Hi there, global sports industry and hearty congratulations, because you’ve stumbled upon my latest selection of interesting, useful and relevant pieces about how sport is funded and marketed from the past few days. There’s the usual mix of interviews, profiles, features and opinions below, from a variety of sources including newspaper and magazine websites, sport specific websites and the sports industry trade media. If you like what you read, feel free to spread the word about this list and do come back again next week for more.
This week’s sports industry must-reads
- The big news of last week was confirmation from FIFA that an expanded World Cup of 48 teams will take place from 2026. And naturally there were a slew of articles and opinions on the changes and what they’re likely to mean for the tournament and for world football politics. Rob Harris of the Associated Press tends to be my first port of call in these sort of newsy circumstances: here’s his backgrounder on FIFA’s decision and the implications. The Telegraph’s Paul Hayward, meanwhile, is worth reading on just about anything: his take on the supersized World Cup is no exception.
- The Africa Cup of Nations began in Gabon on Saturday. In a piece on the Eurosport website, Nick Ames expertly set the scene on the politics and organisation of the host nation; this, meanwhile, is a fascinating history of how the tournament has been used as a propaganda tool by Vice’s Will Magee.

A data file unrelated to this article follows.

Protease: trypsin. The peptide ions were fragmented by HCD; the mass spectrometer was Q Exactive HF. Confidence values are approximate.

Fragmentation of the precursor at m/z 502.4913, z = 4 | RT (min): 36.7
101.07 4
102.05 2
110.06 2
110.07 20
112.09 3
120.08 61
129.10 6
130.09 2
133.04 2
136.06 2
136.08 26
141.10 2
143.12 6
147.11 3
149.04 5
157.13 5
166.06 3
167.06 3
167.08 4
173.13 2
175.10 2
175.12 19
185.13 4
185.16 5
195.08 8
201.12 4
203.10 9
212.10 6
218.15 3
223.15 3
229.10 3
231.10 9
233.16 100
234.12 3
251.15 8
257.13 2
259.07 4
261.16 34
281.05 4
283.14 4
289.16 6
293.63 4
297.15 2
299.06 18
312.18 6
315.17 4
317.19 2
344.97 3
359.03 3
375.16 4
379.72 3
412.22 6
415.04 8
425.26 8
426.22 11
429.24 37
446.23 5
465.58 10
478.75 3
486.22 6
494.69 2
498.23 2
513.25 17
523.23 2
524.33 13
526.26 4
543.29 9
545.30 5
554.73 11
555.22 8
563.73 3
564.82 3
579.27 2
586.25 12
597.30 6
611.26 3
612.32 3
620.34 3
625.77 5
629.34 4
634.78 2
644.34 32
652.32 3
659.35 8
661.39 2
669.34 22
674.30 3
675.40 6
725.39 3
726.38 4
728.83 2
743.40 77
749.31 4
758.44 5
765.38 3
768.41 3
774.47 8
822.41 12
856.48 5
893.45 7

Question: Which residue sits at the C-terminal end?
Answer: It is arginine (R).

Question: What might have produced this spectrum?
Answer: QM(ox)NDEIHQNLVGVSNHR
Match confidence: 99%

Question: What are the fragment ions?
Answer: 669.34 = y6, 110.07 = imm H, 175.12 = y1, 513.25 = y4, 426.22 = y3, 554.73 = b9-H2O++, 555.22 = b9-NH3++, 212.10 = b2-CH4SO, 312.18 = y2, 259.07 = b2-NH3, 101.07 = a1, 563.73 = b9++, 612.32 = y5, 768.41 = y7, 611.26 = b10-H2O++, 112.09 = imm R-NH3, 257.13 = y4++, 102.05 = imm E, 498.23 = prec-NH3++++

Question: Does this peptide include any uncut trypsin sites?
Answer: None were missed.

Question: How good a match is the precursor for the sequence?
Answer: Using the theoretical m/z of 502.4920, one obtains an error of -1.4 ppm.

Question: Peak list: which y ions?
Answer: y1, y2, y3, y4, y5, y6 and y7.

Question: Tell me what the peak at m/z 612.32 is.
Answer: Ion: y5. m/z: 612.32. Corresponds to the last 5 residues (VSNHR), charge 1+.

- Sticking with football in Africa, Professor Simon Chadwick’s South China Morning Post piece on China’s investment in African stadiums is a must-read.
- You wait for years and years and years for an NFL team to come to your city and then two rock up almost at once. So it is in Los Angeles, where the Chargers this week joined the newly-ensconced Rams. MMQB’s Andrew Brandt has an excellent review of the circumstances behind the Chargers’ move from San Diego.
- On the same theme, this is an interesting perspective from Bill Shaikin of the LA Times on the city the Chargers have left behind – and the only remaining major professional sports team left in San Diego, Major League Baseball’s Padres.
- Add this one to the list of novelty and niche sports industry jobs: seismologist for the Seattle Seahawks. Greg Bishop’s Sports Illustrated piece is packed full of fun little details.
- Professional sport and cutting edge technology are intertwined like never before, so it’s always useful to read how a company like Intel is approaching its activity in the sector. Taylor Soper sit down with James Carwana, general manager of the Intel Sports Group, for Geekwire provides a handy update.
- The build up to the Australian Open over the past couple of weeks has seen many of the world’s top male players stop off in the Middle East to play in well-established tournaments in Abu Dhabi, Qatar and Dubai. In a piece originally published in Racquet magazine but reprinted this week by Sport360, Reem Abulleil explores tennis in the Middle East and asks why the region has so far failed to produce a world-class talent.
If you’ve reached this far, congratulations again: you’ve completed this week’s reading list. Feel free to email feedback of any sort to email@example.com or find me on Twitter @DavidCushnan. And don’t forget to be back here same time (or thereabouts) next week for more.